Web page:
Clitoraid? Sounds refreshing. But really, it’s an organization Rael founded to offer reparative surgeries to women who underwent female genital mutiliation. Because he believes they should be able to orgasm just as much as other women: “Clitoraid aims at empowering FGM victims by helping reach their first orgasm,” reads the Clitoraid website.
In a video posted to YouTube on August 23, Rael described the reasons why women should be allowed to be just as shirtless as men.
“The battle for equal topless rights appears insignificant compared to wars, violence or child starvation, yet its achievement will have a direct, healing impact on these male-created horrors,” said Rael in a press release posted below the video. “GoTopless is changing the world by pushing societies to give the exact same rights to women as they do to men in all areas and without exceptions—especially in the taboo area of topless equality.”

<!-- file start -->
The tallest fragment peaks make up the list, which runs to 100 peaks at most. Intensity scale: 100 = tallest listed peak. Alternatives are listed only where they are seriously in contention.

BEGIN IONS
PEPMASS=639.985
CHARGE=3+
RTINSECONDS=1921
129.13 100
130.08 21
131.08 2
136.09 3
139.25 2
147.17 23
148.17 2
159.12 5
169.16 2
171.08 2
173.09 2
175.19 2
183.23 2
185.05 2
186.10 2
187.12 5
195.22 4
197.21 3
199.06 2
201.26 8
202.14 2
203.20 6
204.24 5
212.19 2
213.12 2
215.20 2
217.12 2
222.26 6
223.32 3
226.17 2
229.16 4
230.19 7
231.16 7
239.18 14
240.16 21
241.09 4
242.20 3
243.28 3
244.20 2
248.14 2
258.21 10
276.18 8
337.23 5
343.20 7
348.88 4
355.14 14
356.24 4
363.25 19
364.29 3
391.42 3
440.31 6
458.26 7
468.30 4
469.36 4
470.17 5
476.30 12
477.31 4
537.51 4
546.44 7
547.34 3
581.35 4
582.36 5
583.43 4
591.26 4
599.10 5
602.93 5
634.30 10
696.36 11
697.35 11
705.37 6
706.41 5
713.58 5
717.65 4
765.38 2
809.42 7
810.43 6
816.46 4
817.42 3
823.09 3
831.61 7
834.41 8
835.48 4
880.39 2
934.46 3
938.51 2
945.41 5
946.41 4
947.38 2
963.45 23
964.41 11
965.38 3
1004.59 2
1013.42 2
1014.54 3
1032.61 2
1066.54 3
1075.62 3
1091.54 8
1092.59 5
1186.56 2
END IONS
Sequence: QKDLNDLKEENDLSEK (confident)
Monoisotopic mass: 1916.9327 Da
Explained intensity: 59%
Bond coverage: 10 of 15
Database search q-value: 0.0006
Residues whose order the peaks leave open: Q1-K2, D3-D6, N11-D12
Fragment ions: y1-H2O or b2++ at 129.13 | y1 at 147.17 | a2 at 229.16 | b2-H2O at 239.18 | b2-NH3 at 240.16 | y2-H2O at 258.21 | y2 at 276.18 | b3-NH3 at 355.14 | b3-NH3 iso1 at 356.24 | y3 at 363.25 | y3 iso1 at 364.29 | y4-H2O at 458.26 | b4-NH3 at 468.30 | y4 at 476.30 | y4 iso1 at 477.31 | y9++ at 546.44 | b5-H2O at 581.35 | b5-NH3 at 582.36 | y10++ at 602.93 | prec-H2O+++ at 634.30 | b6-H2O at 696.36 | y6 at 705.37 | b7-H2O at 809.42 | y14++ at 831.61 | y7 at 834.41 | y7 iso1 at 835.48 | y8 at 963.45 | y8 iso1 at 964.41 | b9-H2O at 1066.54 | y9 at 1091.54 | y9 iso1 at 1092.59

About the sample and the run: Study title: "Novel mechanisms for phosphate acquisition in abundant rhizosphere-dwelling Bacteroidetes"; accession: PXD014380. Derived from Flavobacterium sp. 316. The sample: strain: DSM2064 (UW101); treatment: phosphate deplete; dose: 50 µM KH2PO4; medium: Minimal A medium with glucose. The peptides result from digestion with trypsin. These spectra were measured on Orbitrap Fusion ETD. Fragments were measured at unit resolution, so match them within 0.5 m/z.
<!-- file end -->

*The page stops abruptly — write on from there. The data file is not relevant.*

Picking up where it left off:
But is Rael really a women’s rights advocate?
His ex-wife Marie-Paul Cristini sure didn’t think so. In a 2003 Daily Mail interview, Cristini cried as she described abuse, inappropriate sexual conduct, and brainwashing.
“He destroyed my life and our children’s lives. They were so young and innocent. They should never have been exposed to the debauched and wicked things that went on in our home,” Cristini told the Daily Mail. “No child should be expected to witness adult nudity and exist in an environment so close to people having orgies.”